Since 1970, hyaline membrane disease has changed from an illness with a 70% mortality and a high morbidity among its survivors to an illness with a 70% or higher chance of survival. This article will survey some of the recent developments which permitted this achievement, as well as briefly discuss some promising approaches to therapy which have not yet proven their worth in largescale studies.
PREDICTION AND PREVENTION
Physicians are most successful in dealing with illnesses which never develop. Some recent advances in obstetrical perinatology have reduced the likelihood that pediatricians will have to deal with severely distressed infants with respiratory disease.
Accurate dating of a specific pregnancy is an important means of preventing respiratory distress.1 In women with medical complications of pregnancy, such as essential hypertension or diabetes, or obstetrical complications, such as malpresentation or previous caesarean section, a scheduled delivery before the onset of labor is occasionally necessary. Estimates of the size of a fetus based on abdominal examination may be in error by as much as 500 grams, especially as term is approached. The menstrual history may also be in error by one to two weeks, especially if the pregnant woman has recently been taking birth control pills or suffers from menstrual irregularity. This range of error - 500 grams/ seven to 14 days - can be the difference between an infant of 36 weeks gestation with perhaps a three to five percent risk of hyaline membrane disease and a 38 to 39 week infant with a risk of respiratory distress in the range of 0.2% to 0.5% or less. The advent of sonographic scanning, performed serially in monthly intervals in high-risk women, has provided an accurate means of dating these pregnancies and therefore has been effective in reducing the risk of delivering a large but immature infant. When accurate dating is combined with intrauterine assessments of pulmonary maturity, such as the L:S ratio, "foam" test, or FELMA test, elective delivery of an infant with respiratory distress can be avoided almost completely, except when medically necessary because of severe medical complications of either the fetus or mother.2'3
Drugs have also been used to reduce the incidence of prematurity and respiratory distress. Tocolytic agents, such as alcohol and ritodrine (Yutopar), have been used to prevent premature labor.4 While these drugs are successful in preventing many premature deliveries if started sufficiently early, they are not unassociated with risks to mother and fetus. When unsuccessful, the alcohol levels associated with its use result in an increased incidence of neonatal depression and respiratory distress.5 Beta-mimetic tocolytic agents have been associated with maternal pulmonary edema when used in conjunction with glucocorticoids.4 Although glucocorticoids do carry this risk when used with ritodrine, they have reduced the likelihood of respiratory distress in premature infants delivered between 28 and 34 weeks.6 They also appear to be relatively free of neonatal complications. If delivery can be delayed 24 hours, glucocorticoids may be expected to play an increasingly important role in the prevention of respiratory distress due to hyaline membrane disease.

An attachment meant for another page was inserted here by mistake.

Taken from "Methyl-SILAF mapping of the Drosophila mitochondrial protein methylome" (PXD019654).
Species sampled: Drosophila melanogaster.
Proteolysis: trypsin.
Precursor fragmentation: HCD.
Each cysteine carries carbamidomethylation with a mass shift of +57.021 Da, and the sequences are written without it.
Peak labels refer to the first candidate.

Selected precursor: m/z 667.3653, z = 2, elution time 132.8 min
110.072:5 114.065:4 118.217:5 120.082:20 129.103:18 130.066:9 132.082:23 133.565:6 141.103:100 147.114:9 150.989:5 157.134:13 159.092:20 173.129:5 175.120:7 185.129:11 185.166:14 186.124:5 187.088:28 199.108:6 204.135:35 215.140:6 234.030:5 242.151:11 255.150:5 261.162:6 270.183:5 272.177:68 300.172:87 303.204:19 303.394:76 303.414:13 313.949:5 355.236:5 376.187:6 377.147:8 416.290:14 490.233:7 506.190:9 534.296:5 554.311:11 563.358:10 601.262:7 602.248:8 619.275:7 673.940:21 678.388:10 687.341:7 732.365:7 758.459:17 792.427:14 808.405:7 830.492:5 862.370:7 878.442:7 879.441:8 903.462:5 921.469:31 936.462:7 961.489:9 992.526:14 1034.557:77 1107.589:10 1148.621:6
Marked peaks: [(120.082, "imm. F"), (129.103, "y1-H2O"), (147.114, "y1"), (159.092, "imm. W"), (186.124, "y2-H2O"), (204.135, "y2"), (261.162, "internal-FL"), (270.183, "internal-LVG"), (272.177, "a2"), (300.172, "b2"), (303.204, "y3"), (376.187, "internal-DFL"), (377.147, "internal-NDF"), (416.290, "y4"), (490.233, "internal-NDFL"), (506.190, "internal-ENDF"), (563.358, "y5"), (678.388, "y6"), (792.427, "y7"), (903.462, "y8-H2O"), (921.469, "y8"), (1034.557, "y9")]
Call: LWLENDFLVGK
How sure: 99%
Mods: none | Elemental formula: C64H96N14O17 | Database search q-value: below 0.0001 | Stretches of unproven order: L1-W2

The characteristic x-ray findings and clinical picture of hyaline membrane disease are well known. The recognition that neonatal infection with group B beta-hemolytic streptococcus can mimic this condition has led to new concepts of diagnosis and therapy for infants who develop respiratory distress in the neonatal period.6 Group B beta-hemolytic streptococcal infection has two major presentations. In the "late onset" form, sepsis and meningitis are the major presentations. The "early onset" form presents both as sepsis and as respiratory distress. In fact, one may speculate that the respiratory distress associated with early onset disease is analagous to adult respiratory distress syndrome (ARDS), with a secondary loss of the ability to produce surfactant following overwhelming infection. The clinical signs of respiratory distress secondary to streptococcal infection resemble those of infants with hyaline membrane disease: cyanosis in room air, grunting, retractions, nasal flaring, tachypnea, and shock. Early onset streptococcal infection with respiratory distress has been reported to differ radiographically from hyaline membrane disease in that the infection may present with a less uniform pattern, resembling infiltrates. However a uniform, ground-glass lung, accompanied by air bronchograms may appear in streptococcal infection. Similarly, it has been reported that infected infants may be ventilated at lower pressures, or that other laboratory signs of infection, such as leukopenia or leukocytosis, or elevated sedimentation rate, may be used to differentiate infection from hyaline membrane disease. Unfortunately these tests are nonspecific. Denial of anitbiotic therapy to an infant with respiratory distress possibly due to streptococcal infection could have a fatal outcome. Therefore it has become common practice, and it is the policy of the Neonatal Intensive Care Unit of the New York Hospital-Cornell Medical Center, to perform an evaluation for infection, including a blood culture and spinal tap, on all infants presenting with respiratory distress, and to begin antibiotics as soon as possible after obtaining cultures. The antibiotic treatment generally consists of a penicillin (aqueous penicillin or ampicillin) and an aminoglycoside (gentamicin, kanamycin). These are continued until the cultures are as negative, generally 72 to 96 hours, and are modified if positive cultures are obtained. Since infants with streptococcal infection may become infected in utero and present with fetal distress, the same routine of cultures and antibiotic therapy applies to infants with respiratory distress following resuscitation or meconium aspiration. The widespread use of antibiotics for infants with respiratory distress carries with it the risk of establishing a resistant microbial flora within the intensive care nursery. This should not be used as a reason to deny antibiotic treatment to an infant who may need it. It does require careful surveillance of the microbial flora within the intensive care unit, especially in the case of hospital -acquired infections.